Mid-Range Phones: FINALLY Good


It looks like the mid-range phone market (finally) has some good options for your average phone buyer.

iPhone SE

If you’re an iPhone user, your only option for a mid-range phone is the iPhone SE. However, that’s not really a bad thing, since it’s got several things that help it punch way about its $400 starting price.

For one thing, its processor (the current A13) outperforms every Android phone in most respects, it still has the Neural Engine coprocessor (for portrait mode/Smart HDR), and it has the “classic” iPhone 8 form-factor with Touch ID.

You can find more about it in my April 2020 roundup.

OnePlus Nord

The OnePlus Nord was unveiled late last month as OnePlus’ newest entry into the mid-range Android market, and it was a strong entry.

The OnePlus Nord starts at $450, and gives a you modern, slim-bezel design, a pretty good processor, a 90Hz AMOLED screen, and 6(!) cameras.

While the processor isn’t the top-of-the-line Snapdragon (which has potential problems), it definitely gets the job done. The Nord also starts at 128 GB of storage, features quick charging (but not wireless charging), and its version of Android 10 is fairly lightweight.

Unfortunately, the challenge may be in actually getting the phone. It’s unclear at the moment if OnePlus is planning on selling the phone in the US. If you can get your hands on one, though, this is a great midrange phone.

Pixel 4a

Finally.

I guess it took me mentioning the current lack of a mid-range Pixel last month for them to do it, but Google has finally announced (and undermined) the mid-range successor to the Pixel 3a, the Pixel 4a.

The Pixel 4a looks to be a solid mid-range contender. It has big screen with slim bezels, a larger battery than the Pixel 4, and a headphone jack (!). It also has the great camera that all Pixel phones have been known for, and while the processor is not the top-of-the-line (like the Nord), that’s probably a good thing.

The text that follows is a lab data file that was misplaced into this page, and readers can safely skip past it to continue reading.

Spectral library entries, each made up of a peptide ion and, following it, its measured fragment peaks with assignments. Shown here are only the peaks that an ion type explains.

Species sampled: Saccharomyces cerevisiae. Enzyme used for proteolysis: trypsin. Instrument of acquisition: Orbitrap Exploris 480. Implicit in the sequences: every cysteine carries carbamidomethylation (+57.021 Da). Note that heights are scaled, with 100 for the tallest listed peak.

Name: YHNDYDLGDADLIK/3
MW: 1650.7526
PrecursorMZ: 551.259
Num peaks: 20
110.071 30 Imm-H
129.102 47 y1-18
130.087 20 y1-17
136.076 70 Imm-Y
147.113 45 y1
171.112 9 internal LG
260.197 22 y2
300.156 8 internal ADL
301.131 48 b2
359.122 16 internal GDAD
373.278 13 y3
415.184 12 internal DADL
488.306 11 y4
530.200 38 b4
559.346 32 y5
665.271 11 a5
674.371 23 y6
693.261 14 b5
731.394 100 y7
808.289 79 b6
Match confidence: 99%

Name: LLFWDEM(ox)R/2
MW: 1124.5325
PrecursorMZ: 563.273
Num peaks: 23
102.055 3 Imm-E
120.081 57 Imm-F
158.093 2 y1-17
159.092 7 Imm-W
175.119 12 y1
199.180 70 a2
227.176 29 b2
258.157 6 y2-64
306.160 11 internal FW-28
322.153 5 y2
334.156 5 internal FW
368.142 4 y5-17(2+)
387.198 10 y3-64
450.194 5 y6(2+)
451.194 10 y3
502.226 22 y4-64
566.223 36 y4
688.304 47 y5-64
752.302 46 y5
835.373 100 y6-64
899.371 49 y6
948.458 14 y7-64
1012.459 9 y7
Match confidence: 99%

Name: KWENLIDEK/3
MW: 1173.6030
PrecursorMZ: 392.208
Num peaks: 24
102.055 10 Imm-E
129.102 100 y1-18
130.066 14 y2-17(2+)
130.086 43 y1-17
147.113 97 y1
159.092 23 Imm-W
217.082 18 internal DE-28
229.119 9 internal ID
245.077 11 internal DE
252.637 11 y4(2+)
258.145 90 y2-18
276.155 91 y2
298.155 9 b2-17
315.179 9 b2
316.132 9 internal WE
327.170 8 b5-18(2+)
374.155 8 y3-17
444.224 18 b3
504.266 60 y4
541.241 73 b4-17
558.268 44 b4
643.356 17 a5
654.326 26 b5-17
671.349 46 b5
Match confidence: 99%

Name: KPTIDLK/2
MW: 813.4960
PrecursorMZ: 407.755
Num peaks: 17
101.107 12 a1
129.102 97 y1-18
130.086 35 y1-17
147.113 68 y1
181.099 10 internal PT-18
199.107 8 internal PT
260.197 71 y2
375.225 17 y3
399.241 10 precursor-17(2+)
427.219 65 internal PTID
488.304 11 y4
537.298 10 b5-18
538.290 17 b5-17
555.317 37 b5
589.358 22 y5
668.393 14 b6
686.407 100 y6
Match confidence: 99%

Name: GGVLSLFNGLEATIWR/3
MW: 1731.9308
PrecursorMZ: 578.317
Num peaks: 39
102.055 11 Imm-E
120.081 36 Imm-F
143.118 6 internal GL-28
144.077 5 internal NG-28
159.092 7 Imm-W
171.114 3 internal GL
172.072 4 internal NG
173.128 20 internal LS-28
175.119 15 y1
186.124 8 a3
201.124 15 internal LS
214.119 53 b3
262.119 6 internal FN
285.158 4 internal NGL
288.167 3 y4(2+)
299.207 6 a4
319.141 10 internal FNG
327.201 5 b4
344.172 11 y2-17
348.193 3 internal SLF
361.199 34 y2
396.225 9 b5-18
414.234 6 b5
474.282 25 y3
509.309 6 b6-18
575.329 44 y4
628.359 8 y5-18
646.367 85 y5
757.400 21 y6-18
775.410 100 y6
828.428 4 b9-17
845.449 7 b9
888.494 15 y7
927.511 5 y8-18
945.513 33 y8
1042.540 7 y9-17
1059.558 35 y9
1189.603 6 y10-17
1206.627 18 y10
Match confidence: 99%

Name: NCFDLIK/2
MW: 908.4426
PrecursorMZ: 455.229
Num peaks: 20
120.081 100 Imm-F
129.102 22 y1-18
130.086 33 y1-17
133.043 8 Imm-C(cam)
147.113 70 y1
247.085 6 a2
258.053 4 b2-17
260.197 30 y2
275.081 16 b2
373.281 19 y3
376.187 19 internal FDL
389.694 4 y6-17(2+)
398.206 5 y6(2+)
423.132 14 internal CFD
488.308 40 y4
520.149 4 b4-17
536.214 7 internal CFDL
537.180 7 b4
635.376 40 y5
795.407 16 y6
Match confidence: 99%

One unfortunate thing about the 4a, though, is the timing. Since it’s announcement and release were pushed back due to COVID-19, it’s now launching after the OnePlus Nord and iPhone SE – two direct competitors that have a meaningful head start. There’s also the fact that the Pixel 4a is launching in only a single physical size and color – unlike the Pixel 3a.

Weirdly, in Google’s email and blog post about the Pixel 4a, they take the last couple of paragraphs and totally undermine it and advertise two additional phones that are coming “this fall”. The Pixel 4a (5G) will likely be similar to the Pixel 4a, but with 5G radios, while the Pixel 5 will be Google’s new flagship (also with 5G).

Update: In another twist, Google has discontinued the Pixel 4. The Pixel 4 had a few strange choices that I covered in my initial post about it, most notably the below-average battery life and Motion Sense that never really took off. I’m sure COVID-related supply issues are also to blame, but removing the flagship after less than a year – and before another one is for sale – is not a great look.

Good Time For Mid-Range Phones

If you’ve been watching the ever-climbing prices for flagship phones, then this new crop of mid-range phones is good news.

These new mid-range phones have more than enough power for the average user, and they cost about half as much as the flagships. Additionally, all three of these phone makers have a good track record of keeping their devices up-to-date, which is more important from a security perspective than ever.


About Colin Dorman

Colin is a freelance horn player and teacher, as well as a fan of tech of all sorts, aviation, and increasingly complex flight simulators. He also enjoys beer, bourbon and fitness - but not at the same time. You can find him on Facebook, Twitter, as well as right here at ColinDorman.com!